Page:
Why do medical TV series work?


Medical dramas have been around for a long time and they don’t seem to go out of fashion. Why do so many people still love them?

Over the years, medical dramas have become their own unique genre of prime-time television. From Grey’s Anatomy at The good doctor, Chicago Med, and everything in between, these shows both have a lot of formulaic elements in common and each stand out in their own way. The intense and generally heart-wrenching shows are often told from the perspective of doctors and nurses, and tend to present medical mysteries that the main characters in each episode struggle to solve with viewers. Beneath the surface, however, medical dramas still focus on the hardships of being human.

Medical dramas have been around for decades. But stories of heroes saving lives have been around for much longer – and the same broad themes remain on these shows, even today. With each news story, audiences are introduced to characters who struggle with morality, mortality, and the role each person plays in preserving the very fragile lives of others. Could this utterly ordinary look at humanity be the reason why so many people keep watching medical dramas even as additional options seem to pop up every year?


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most of the cast from The Resident

Experts will tell you that medical dramas attract large audiences because people are drawn to stories about people. George Ikkos, chairman of the psychiatry department at the Royal Society of Medicine, told BBC News: “Programs like Victim are dramatic and exciting – they involve a lot of ordinary people with whom we can relate directly. It’s not like looking at something on nuclear physics or stamp collecting. “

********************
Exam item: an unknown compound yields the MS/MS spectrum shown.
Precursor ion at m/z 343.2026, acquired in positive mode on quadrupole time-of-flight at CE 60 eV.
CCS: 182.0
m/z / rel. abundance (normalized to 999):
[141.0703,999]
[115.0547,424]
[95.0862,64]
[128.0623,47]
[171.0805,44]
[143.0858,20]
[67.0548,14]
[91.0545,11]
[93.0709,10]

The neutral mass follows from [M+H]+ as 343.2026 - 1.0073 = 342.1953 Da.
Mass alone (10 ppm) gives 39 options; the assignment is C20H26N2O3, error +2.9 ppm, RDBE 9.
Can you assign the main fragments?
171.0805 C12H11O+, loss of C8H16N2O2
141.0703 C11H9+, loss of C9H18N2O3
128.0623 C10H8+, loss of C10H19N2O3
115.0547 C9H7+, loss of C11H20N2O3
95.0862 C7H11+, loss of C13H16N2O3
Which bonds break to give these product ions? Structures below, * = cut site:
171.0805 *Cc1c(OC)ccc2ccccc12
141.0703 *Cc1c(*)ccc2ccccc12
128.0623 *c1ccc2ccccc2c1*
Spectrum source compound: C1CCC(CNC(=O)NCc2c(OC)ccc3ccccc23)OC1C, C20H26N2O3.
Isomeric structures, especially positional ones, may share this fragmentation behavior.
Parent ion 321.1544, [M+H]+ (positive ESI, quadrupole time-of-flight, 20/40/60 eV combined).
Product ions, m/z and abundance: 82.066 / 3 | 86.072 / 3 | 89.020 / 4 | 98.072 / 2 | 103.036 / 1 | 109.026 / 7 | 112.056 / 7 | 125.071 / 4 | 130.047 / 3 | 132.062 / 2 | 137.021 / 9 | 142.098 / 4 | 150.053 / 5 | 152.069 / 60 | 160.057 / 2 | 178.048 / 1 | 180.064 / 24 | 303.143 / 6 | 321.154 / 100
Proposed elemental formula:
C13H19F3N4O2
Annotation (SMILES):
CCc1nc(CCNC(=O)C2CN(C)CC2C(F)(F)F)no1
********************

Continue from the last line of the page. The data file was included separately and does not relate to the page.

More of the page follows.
While relatively ordinary in their focus on people – usually those without superpowers or supernatural gifts of any kind – medical dramas have that element of shock factor to them. Patients are rushed through emergency rooms and operating tables with the kind of fuss that raises a person’s heart rate and causes them to fall over the edge of their seats. Actual emergencies may not always be as dramatic as they are portrayed on the small screen, but television is almost always overdone to delight the masses.


People are likely to come for the drama but stay for the relativity. Even though someone is very unlikely to be rushed to hospital with a rare, incurable disease, someone who watches this happen to a fictional character sees him not as a patient, but as a patient. person facing a tragedy. Everyone faced some sort of tragic event; they know what it feels like. For some, it can be heartwarming to see others dealing with trauma.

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As you explore beneath the surface of shows like emergency and New Amsterdam, what makes medical dramas work isn’t just the extreme medical cases, the complicated relationships between doctors, or the mysteries surrounding illnesses that many audiences have never heard of outside of the TV shows. It’s the emotional stimulation that keeps it all together. Without giving faces, voices and stories to medical cases, people wouldn’t be so attached to stories about surgeries, x-rays, and insurance claims. Medical dramas grab attention because they are about suffering and healing – and there is nothing more relevant than that.


Regardless of the medical accuracy of each of these shows, they all do one thing exceptionally well: They tell very real stories every day that people can relate to. Not all medical drama viewers work in the medical field, know the lingo, or even have a remote interest in how hospital systems actually work. But everyone who looks at us is afraid of loss, tragedy and the unexpected. Medical tragedies, even in their darkest moments, bring hope. They feature characters in peril, but also characters with the power to save them. Especially now, the medical staff are real heroes for many people. In the face of life’s most dangerous circumstances, there are people who are trained, willing and able to help. And there always will be.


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